23 23 Heavy oils (in less demand) can be cracked to provide more petrol or kerosene (in greater demand). CRACKING OF OIL Cracking refers to the process of heating organic compounds in the absence of air. Usually a catalyst of aluminium oxide mixed with silicon(IV) oxide is also added. (The process is thus called catalytic cracking.) 25.3 CRACKING IN PETROCHEMICAL INDUSTRY

24 24 Figure 25.9 Catalysts can speed up reactions. 25.3 CRACKING IN PETROCHEMICAL INDUSTRY

25 25 large molecules in heated catalyst small molecules out Figure 25.10 A catalytic cracker at an oil refinery. 25.3 CRACKING IN PETROCHEMICAL INDUSTRY

26 26 25.3 CRACKING IN PETROCHEMICAL INDUSTRY Manganese(IV) oxide can catalyse the decomposition of hydrogen peroxide into oxygen and water. (Oxygen can relight a glowing splint.)

27 27 Heavy fractions such as fuel oil are usually cracked to produce petrol. Use CH 3 (CH 2 ) 8 CH 3 as an example. 25.3 CRACKING IN PETROCHEMICAL INDUSTRY

28 28 Figure 25.11 A decane molecule may be cracked at various points along the chain. Here are two of the many possible ways. 25.3 CRACKING IN PETROCHEMICAL INDUSTRY

29 29 A25.3 More and more petrol is required as fuel for the ever-increasing number of motor vehicles. Importance of cracking Cracking is very important in the petroleum industry for two reasons: To produce extra petrolHeavy fractions in less demand can be cracked to produce extra petrol. To produce alkenesCracking always produces alkenes. Alkenes (especially ethene and propene) can be used to make many useful organic chemicals. 25.3 CRACKING IN PETROCHEMICAL INDUSTRY

30 30 25.4 CRACKING IN LABORATORY Liquid paraffin is a mixture of alkanes. Molecules in the paraffin vapour break down on a hot porcelain surface. The products are lower alkanes and alkenes.

31 31 broken pieces of unglazed porcelain rocksil soaked with liquid paraffin strong heat gaseous products obtained from cracking water Figure 25.13 Cracking liquid paraffin in the laboratory. 25.4 CRACKING IN LABORATORY

32 32 A25.4 (a)An oil fraction. (b)The first few cm 3 of gas is mainly air expelled from inside the apparatus. (c)The delivery tube should be removed from water before stopping to heat. This is to prevent sucking back of water which may crack the hot reaction tube. 25.4 CRACKING IN LABORATORY

33 33 25.4 CRACKING IN LABORATORY Cracking medicinal paraffin and testing for flammability of product.

34 34 One purpose of cracking heavy oil fractions is to break alkane molecules by heat into smaller molecules, which are more flammable. 25.4 CRACKING IN LABORATORY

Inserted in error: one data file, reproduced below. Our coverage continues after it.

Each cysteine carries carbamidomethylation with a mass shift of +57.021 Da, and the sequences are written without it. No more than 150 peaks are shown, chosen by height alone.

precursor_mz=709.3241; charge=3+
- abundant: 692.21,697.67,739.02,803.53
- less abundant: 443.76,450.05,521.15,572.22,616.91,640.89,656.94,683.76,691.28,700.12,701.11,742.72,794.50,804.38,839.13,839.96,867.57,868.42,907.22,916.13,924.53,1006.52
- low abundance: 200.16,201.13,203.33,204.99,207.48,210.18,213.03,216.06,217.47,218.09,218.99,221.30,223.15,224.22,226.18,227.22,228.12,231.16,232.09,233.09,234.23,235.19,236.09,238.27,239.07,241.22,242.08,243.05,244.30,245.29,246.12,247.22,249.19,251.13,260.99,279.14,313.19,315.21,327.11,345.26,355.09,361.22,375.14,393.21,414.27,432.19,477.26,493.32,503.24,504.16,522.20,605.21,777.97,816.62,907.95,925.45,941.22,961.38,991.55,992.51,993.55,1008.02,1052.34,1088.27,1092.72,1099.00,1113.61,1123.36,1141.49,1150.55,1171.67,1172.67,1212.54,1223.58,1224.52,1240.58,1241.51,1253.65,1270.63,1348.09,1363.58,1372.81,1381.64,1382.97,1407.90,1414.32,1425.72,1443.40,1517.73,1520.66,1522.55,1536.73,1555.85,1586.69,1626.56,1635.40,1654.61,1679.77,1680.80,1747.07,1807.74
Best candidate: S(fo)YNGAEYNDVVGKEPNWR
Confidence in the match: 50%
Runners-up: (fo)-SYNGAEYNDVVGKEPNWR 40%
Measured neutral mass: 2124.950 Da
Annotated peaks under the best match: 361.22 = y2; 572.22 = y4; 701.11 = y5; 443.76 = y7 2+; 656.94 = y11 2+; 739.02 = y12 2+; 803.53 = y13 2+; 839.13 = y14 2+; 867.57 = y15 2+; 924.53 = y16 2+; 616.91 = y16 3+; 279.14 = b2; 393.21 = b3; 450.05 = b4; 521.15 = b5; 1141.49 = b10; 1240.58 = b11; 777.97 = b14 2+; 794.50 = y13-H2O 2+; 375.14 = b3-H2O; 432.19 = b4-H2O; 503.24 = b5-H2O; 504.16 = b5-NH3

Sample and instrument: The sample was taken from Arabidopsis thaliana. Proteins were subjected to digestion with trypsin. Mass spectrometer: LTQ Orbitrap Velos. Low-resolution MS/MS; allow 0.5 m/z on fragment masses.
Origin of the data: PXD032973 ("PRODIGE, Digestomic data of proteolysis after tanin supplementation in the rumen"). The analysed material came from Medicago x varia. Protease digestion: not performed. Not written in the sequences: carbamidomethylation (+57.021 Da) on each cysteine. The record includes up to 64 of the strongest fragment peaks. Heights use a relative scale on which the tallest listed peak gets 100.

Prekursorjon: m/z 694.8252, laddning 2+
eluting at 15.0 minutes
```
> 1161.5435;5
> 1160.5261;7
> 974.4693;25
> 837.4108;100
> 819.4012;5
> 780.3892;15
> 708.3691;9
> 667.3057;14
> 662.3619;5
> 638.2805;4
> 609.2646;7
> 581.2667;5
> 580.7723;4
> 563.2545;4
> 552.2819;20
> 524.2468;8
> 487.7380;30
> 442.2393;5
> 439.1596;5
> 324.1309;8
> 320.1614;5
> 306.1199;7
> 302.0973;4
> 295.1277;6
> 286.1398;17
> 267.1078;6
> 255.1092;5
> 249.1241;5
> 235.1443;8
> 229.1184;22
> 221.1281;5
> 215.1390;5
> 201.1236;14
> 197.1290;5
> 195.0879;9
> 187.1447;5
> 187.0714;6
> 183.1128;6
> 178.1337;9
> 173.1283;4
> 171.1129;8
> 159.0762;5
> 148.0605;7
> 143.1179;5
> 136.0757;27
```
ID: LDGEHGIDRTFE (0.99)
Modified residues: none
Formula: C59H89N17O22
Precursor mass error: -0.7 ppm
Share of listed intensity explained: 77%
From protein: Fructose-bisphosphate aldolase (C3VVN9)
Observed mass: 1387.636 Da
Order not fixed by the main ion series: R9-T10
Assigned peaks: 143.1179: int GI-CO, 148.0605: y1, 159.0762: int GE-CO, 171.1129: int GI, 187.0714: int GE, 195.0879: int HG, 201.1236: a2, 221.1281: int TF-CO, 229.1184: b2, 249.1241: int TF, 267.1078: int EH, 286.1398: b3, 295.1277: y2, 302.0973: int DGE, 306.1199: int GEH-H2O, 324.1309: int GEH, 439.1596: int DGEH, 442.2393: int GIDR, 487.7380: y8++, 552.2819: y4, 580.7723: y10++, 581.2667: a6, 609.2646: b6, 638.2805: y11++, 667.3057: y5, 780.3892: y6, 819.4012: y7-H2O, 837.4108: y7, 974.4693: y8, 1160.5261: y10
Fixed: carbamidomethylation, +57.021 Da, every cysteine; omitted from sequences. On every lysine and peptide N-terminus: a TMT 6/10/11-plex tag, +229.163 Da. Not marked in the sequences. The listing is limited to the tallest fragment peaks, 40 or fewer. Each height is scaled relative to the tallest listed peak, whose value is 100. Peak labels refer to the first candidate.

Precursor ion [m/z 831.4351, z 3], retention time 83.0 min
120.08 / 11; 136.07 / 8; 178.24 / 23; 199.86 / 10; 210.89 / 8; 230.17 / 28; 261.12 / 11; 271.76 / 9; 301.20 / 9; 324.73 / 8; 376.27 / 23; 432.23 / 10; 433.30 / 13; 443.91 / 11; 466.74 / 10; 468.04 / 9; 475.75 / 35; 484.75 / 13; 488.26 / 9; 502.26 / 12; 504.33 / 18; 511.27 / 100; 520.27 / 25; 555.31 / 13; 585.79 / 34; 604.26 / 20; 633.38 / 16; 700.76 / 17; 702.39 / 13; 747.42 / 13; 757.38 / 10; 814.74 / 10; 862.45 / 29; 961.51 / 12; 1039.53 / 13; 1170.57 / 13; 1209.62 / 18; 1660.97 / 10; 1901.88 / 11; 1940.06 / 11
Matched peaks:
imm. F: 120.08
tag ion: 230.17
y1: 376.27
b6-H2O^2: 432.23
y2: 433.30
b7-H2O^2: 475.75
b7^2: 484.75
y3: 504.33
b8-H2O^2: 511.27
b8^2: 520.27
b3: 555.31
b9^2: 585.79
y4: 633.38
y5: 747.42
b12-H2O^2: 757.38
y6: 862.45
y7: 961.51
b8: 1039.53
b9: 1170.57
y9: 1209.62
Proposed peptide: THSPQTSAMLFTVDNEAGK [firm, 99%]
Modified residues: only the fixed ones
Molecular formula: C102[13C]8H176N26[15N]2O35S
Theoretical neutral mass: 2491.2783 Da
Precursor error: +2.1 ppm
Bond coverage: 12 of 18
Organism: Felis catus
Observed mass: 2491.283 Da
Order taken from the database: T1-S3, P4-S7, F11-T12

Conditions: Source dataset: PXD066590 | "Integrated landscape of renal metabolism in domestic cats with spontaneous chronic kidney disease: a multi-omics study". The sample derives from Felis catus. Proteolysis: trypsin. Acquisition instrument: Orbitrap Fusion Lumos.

35 35 25.5 HOUSEHOLD GASEOUS FUELS LPG AND TOWN GAS In Hong Kong, the commonest domestic fuels are LPG (Liquefied Petroleum Gas) and town gas. LPG is a mixture of mainly propane and butane liquefied under pressure.

36 36 Figure 25.15 A LPG tank. 25.5 HOUSEHOLD GASEOUS FUELS

37 37 HONG KONG TOWN GAS Figure 25.16 The town gas plant at Tai Po Industrial Estate in Hong Kong. 25.5 HOUSEHOLD GASEOUS FUELS

38 38 How is town gas made in Hong Kong? The raw material Naphtha (used for Hong Kong town gas production) is a mixture of C 5 to C 10 alkanes, mainly pentane and hexane. Steam reforming of town gas Liquid naphtha is heated. The vapour produced is mixed with steam and passed over a hot nickel catalyst bed (at 700 o C). Hydrogen, methane, carbon dioxide and carbon monoxide are formed. The following are typical reactions: C 5 H 12 (g) + 5H 2 O(g) 5CO(g) + 11H 2 (g) 2CO(g) + 2H 2 (g) CO 2 (g) + CH 4 (g) 25.5 HOUSEHOLD GASEOUS FUELS

39 39 Composition of town gas Table 25.2 Typical composition of Hong Kong town gas. 25.5 HOUSEHOLD GASEOUS FUELS

40 40 A25.5 (a) LPG: a fraction from refining of petroleum; HK town gas: steam reforming of naphtha. (b) LPG: mainly propane and butane; Hong Kong town gas: mainly hydrogen and methane. 25.5 HOUSEHOLD GASEOUS FUELS

41 41 SUMMARY 1.On ascending the alkane series from methane to higher members, there is an increase in melting point, boiling point, density and viscosity (for liquid members). 2.Alkanes are quite unreactive. However, they can react with halogens (in sunlight) and burn in air. 3.A substitution reaction is a chemical change in which an atom (or a group of atoms) of an organic molecule is replaced by another atom (or group of atoms). Example: CH 4 + Br 2 CH 3 Br + HBr SUMMARY

42 42 SUMMARY 4.All alkanes have similar chemical properties, but alkanes with larger molecules react more slowly. 5.There are certain characteristics of a homologous series. Please refer to p. 51. 6.There is a greater demand than supply for the following oil fractions: Petrol Kerosene Gas oil 7. Cracking is the process of breaking down large molecules (usually long-chain organic molecules) into smaller ones.

43 43 SUMMARY 8. Cracking heavy oils produces lighter oil fractions. That is, cracking long-chain alkanes produces short-chain alkanes. Alkenes are also formed. 9.Cracking is important in the petrochemical industry for two reasons: It produces extra petrol (as motor vehicle fuel) It produces alkenes (as starting materials to make a great variety of organic chemicals) 10.We can crack liquid paraffin using a simple laboratory set-up. Liquid paraffin requires a wick to burn. After cracking, the gaseous products are flammable.

44 44 SUMMARY 11.Hong Kong town gas is made by the steam reforming of naphtha. Two typical reactions in the process: C 5 H 12 (g) + 5H 2 O(g) 5CO(g) + 11H 2 (g); 2CO(g) + 2H 2 (g) CO 2 (g) + CH 4 (g) 12.Hong Kong town gas contains mainly hydrogen (~49%) and methane (~29%). It is poisonous because it contains carbon monoxide (3%) as well.